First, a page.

jelly received so many great submissions, but one really managed to stand out from the crowd... Which is ironic, considering you needed a magnifying glass to see it.
Meet Michael Lester, the winner of jelly’s Making Your Mark brief submission and the creator of The World’s Smallest Portfolio.
Michael’s teeny, tiny portfolio went viral overnight and has now been seen over 6,000 times on popular creative site Behance. It was immediately picked up by various other creative platforms like Design Taxi, and shared over and over again on social media sites.
jelly were so impressed by Michael’s efforts, that after meeting him at our D&AD New Blood Festival talk #MakingYourMark, they decided to find out more about him and his fantastic submission.
Tell us about your approach to the jelly brief, Michael.
I was asked to get people talking about myself and my work... Before trying to achieve that, I wanted to ask a deeper question - What was it about my work that I wanted people to talk about? For me, ideas have always come before style, so to communicate that I was an ideas-driven visual communicator I decided to shrink my portfolio, in size and content, leaving just a tiny book of visual ideas.
I took some old work, some new work, and some in between work, reducing each piece to just one image and one sentence. The whole thing was documented and tiny packages were sent off to some of my favourite agencies, complete with mini hand-signed magnifying cards.
After all that hard work, how does it feel to win jelly’s D&AD Making Your Mark brief submission?
Amazing! It was a great brief and without it I wouldn’t have stretched my brain and come up with the idea, so thank you for the amazing opportunity!
Your World’s Smallest Portfolio has had over 6k views on Behance. Did you ever expect to receive this much exposure?
Not at all! I think with every project you have to focus on just making great work that you’re happy with, and if you tick those boxes anything could happen. I think it really helped that it had a snappy title and a key visual of the tiny portfolio being held up, it made it easily shareable and I think I will keep that in mind for the future.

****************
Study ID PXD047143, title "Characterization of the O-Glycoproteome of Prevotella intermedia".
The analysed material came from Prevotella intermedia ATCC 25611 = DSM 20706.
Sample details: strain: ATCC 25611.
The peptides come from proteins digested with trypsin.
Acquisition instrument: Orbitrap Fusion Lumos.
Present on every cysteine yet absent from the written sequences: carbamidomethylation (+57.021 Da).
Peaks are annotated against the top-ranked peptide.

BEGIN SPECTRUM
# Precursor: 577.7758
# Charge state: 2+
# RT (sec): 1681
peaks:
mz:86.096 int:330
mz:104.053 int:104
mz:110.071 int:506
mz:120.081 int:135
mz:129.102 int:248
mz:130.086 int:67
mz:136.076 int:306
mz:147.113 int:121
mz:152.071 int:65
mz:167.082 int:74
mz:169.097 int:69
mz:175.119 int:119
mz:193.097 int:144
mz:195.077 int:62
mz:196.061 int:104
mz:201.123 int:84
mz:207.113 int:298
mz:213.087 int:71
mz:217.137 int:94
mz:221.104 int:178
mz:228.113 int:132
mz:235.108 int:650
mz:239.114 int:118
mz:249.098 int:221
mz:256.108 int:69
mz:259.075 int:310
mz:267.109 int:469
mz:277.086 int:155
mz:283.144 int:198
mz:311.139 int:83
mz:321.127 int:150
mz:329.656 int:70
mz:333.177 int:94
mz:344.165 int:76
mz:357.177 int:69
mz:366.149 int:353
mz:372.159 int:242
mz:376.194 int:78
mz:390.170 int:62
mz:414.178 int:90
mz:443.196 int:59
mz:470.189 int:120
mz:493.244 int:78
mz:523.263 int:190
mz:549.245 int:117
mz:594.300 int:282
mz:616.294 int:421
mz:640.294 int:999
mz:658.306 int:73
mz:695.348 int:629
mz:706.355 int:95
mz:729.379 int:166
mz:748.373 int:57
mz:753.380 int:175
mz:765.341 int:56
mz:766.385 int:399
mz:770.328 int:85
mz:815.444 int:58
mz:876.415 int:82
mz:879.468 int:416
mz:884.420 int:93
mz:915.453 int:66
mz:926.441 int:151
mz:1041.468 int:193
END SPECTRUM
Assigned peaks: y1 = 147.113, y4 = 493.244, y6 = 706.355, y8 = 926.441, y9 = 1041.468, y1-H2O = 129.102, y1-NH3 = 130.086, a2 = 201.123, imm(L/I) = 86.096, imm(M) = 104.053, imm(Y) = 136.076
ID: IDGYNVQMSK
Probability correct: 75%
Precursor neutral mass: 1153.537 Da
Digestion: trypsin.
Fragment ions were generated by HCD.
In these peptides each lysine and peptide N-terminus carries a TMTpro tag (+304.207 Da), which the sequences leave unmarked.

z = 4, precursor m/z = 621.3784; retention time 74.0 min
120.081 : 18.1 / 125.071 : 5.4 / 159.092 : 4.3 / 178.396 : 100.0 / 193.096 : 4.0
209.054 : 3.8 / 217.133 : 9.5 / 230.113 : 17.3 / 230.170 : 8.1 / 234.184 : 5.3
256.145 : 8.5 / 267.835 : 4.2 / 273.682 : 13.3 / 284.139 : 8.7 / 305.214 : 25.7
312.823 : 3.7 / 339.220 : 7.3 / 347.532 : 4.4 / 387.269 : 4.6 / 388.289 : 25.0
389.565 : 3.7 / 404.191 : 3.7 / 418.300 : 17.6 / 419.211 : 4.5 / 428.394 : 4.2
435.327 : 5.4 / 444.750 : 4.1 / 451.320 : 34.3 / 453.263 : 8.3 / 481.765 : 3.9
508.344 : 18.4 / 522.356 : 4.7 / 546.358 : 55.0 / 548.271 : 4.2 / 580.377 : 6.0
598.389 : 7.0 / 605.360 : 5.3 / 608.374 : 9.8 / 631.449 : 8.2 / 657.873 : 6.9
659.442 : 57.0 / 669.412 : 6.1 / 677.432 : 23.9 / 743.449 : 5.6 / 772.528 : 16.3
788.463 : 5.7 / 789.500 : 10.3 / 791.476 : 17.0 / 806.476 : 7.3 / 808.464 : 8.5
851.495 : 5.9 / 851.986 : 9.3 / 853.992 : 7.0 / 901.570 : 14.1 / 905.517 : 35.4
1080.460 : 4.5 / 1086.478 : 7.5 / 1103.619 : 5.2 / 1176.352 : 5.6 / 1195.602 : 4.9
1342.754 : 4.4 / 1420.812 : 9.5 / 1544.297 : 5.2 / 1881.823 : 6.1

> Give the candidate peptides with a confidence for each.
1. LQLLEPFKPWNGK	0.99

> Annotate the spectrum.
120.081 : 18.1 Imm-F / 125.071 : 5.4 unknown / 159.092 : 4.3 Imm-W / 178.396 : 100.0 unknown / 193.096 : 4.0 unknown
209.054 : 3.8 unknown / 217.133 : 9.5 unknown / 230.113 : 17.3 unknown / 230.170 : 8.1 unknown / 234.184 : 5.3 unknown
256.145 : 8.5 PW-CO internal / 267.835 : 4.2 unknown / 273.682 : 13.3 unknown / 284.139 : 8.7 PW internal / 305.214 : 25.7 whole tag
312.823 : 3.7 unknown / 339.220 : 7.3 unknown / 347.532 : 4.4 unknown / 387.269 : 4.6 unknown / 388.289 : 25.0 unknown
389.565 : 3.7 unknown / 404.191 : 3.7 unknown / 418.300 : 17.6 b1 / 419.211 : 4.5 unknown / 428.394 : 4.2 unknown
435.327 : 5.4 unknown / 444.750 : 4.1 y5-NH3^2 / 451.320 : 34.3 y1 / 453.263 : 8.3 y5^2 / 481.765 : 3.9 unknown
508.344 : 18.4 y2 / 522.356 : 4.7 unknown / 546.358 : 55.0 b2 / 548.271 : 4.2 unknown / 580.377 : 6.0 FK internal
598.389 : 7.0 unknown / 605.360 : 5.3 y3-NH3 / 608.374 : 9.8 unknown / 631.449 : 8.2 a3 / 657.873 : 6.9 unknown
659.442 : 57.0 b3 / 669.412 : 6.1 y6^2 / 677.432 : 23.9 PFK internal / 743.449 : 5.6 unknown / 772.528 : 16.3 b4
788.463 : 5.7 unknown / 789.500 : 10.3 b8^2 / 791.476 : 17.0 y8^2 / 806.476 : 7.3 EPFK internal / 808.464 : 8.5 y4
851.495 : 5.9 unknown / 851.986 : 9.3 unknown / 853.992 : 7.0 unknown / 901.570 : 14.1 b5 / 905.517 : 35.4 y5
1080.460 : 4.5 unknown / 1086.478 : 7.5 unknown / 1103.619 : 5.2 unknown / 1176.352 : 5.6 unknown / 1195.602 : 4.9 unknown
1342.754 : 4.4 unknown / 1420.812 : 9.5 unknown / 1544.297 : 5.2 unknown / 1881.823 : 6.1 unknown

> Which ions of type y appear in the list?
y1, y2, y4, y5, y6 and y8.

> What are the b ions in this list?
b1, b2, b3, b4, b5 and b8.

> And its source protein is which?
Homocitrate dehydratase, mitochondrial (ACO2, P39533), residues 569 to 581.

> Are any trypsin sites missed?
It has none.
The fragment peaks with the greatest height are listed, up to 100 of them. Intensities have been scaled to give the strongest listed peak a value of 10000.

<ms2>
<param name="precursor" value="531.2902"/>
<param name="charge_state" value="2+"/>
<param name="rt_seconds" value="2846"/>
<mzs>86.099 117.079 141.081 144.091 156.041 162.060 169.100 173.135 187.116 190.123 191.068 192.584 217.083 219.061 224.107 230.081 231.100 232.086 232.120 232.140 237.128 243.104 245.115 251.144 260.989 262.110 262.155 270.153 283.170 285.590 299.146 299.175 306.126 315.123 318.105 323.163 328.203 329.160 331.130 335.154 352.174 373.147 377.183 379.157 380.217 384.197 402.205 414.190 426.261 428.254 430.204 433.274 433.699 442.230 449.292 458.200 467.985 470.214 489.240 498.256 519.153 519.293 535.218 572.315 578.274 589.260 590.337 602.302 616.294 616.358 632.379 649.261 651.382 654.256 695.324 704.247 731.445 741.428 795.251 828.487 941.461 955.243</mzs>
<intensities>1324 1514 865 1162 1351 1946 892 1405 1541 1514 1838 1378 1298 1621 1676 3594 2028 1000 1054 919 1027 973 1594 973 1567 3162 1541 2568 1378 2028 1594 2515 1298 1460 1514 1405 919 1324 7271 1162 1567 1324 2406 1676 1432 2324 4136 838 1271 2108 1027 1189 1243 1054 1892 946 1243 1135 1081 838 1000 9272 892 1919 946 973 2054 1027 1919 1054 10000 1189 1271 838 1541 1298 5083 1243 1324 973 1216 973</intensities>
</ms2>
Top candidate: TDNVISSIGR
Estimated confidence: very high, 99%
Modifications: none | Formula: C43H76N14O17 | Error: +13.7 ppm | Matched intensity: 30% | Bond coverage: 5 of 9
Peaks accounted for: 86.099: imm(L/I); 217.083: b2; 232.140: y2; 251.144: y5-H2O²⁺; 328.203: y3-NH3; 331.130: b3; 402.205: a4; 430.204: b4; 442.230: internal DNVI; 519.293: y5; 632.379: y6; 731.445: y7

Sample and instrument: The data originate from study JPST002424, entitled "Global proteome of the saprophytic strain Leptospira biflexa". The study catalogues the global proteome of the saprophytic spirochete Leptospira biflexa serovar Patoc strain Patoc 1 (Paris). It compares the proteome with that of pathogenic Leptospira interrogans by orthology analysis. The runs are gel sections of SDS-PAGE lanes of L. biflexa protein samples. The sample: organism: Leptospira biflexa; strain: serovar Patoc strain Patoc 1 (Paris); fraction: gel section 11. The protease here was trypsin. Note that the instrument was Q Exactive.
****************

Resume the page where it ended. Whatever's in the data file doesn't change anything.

What inspired you to create the World’s Smallest Portfolio?
I knew I wanted to make something that highlighted the conceptual side of my illustrations. It’s easy to show your style because that’s the first thing people see and it’s hard to miss, but I wanted to find a way to draw people to the ideas. From that challenge came the idea to reduce my portfolio and see how small I could make it while still getting a real sense of who I was as a designer. It also meant being really selective over which pieces could go in and still do their job being that tiny, which was a bit of an eye opener and a good way of testing my work to see which ideas were strongest.
Do you feel that you’ve “made your mark” on the world?
I definitely feel I’ve communicated a little something about myself that wouldn’t have been possible by doing something more traditional. What’s great is that, although it’s a project on its own, it’s still a portfolio, so it opens the door to the rest of my work. Which hopefully people will enjoy and remember me for.
What’s the next step?
Right now I’m trying to build up my freelance workload and focus on more work with ideas (surprise surprise!) I’m also really trying to develop my animation skills which is quite exciting, I have dabbled with GIFs for a while but I really want to sharpen my skills up for bigger things in that department.